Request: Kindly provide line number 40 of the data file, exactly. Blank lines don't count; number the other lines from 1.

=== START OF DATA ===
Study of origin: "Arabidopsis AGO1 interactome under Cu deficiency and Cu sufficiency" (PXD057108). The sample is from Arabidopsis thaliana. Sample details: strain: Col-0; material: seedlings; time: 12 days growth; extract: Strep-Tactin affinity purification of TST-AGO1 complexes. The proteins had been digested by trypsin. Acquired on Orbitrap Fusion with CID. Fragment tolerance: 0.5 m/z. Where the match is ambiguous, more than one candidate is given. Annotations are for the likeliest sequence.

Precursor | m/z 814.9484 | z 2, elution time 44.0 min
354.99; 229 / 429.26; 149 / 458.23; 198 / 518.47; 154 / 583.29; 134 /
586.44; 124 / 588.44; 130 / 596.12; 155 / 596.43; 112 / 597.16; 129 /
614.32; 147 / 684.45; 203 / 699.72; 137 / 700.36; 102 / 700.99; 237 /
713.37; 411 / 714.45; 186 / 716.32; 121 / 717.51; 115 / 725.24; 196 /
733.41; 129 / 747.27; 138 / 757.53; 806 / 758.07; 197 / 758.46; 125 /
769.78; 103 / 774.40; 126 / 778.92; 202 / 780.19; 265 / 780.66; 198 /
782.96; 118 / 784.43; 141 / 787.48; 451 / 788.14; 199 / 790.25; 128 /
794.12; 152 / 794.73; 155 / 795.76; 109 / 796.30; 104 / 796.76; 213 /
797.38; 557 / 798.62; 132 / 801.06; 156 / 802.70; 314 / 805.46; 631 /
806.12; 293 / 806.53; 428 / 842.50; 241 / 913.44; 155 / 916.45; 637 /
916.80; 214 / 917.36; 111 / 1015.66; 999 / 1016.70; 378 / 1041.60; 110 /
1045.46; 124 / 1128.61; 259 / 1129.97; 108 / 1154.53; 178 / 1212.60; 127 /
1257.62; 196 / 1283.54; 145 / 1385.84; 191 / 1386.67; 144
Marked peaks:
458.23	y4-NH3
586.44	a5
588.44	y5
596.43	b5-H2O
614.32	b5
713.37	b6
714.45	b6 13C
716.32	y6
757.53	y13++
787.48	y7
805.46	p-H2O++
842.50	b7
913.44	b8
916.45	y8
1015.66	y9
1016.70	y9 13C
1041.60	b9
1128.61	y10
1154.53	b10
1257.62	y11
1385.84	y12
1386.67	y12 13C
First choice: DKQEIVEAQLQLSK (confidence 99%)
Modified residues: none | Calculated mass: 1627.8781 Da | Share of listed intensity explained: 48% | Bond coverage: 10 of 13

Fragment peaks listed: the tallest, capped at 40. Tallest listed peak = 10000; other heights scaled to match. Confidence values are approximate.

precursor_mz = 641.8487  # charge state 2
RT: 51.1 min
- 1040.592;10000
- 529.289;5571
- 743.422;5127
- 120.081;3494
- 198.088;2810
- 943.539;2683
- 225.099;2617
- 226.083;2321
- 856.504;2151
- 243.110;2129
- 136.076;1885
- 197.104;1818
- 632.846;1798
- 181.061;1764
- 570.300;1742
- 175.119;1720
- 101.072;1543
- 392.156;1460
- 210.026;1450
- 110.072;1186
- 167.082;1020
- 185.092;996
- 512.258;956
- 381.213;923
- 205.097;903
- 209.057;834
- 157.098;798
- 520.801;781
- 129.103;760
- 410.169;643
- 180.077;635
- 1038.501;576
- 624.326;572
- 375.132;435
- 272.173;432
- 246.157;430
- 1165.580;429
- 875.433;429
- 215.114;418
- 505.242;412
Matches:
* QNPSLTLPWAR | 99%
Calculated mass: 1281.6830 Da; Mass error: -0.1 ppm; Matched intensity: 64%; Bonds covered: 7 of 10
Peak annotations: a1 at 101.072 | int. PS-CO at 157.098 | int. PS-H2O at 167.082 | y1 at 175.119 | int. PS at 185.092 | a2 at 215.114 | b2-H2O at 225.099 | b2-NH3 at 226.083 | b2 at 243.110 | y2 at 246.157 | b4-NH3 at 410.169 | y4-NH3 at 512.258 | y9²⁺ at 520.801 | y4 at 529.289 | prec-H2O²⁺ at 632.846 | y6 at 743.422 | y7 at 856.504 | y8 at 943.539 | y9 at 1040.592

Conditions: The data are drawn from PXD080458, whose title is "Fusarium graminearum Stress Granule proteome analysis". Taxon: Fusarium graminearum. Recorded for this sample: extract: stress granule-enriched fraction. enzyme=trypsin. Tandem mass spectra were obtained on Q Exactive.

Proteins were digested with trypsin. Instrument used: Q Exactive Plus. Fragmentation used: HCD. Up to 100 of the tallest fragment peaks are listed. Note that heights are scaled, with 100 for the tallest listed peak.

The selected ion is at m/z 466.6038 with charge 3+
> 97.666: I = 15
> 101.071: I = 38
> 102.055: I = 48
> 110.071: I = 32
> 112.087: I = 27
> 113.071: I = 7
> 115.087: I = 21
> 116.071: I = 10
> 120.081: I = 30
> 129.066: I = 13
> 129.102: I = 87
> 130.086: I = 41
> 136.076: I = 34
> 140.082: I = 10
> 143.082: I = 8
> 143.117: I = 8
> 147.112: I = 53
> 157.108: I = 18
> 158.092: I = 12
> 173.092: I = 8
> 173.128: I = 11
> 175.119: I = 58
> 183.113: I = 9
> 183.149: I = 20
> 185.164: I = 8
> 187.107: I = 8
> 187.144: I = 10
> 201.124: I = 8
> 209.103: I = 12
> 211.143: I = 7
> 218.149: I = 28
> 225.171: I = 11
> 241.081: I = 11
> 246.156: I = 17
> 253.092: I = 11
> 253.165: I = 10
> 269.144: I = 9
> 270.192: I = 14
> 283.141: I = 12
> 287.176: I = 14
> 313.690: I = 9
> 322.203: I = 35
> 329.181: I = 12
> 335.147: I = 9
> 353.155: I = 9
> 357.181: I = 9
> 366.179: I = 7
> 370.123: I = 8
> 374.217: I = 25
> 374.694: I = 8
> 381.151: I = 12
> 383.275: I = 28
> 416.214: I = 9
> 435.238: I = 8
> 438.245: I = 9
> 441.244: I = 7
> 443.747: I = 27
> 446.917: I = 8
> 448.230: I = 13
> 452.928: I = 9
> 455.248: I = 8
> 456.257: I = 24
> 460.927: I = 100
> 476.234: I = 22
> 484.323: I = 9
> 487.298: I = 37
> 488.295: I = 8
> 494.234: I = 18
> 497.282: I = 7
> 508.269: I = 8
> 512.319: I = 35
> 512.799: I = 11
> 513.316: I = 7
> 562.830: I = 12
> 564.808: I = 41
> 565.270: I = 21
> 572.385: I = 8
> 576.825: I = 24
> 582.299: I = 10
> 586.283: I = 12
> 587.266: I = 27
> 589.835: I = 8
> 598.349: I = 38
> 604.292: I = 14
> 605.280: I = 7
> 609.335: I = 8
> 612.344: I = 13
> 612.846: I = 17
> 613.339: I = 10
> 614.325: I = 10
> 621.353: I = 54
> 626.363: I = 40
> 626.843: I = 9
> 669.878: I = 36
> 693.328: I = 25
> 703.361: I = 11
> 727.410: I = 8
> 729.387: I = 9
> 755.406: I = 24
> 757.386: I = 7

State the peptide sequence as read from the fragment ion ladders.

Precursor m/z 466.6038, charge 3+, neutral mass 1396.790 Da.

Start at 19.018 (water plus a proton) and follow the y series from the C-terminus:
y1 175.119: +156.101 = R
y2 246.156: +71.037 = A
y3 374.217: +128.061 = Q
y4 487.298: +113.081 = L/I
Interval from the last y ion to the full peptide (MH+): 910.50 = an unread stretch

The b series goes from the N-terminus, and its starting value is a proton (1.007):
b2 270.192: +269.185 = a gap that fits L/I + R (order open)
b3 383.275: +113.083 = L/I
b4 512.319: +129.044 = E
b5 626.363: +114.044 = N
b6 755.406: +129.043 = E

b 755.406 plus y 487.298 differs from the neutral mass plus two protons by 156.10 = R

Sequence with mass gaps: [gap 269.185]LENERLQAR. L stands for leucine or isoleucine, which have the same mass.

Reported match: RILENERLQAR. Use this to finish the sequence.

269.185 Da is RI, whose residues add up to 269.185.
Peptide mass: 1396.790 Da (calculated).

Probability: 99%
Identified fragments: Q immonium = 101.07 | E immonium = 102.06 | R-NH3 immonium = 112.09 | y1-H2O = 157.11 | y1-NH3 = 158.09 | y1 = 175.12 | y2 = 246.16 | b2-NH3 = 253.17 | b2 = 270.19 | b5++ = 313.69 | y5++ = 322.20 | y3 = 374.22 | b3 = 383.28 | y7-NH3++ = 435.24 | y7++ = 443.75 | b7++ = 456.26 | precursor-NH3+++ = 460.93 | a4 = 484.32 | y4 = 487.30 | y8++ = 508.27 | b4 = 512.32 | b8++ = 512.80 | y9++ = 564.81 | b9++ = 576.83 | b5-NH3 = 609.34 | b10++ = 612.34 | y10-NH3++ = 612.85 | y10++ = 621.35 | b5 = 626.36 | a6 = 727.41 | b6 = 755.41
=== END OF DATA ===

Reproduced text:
Modified residues: none | Calculated mass: 1627.8781 Da | Share of listed intensity explained: 48% | Bond coverage: 10 of 13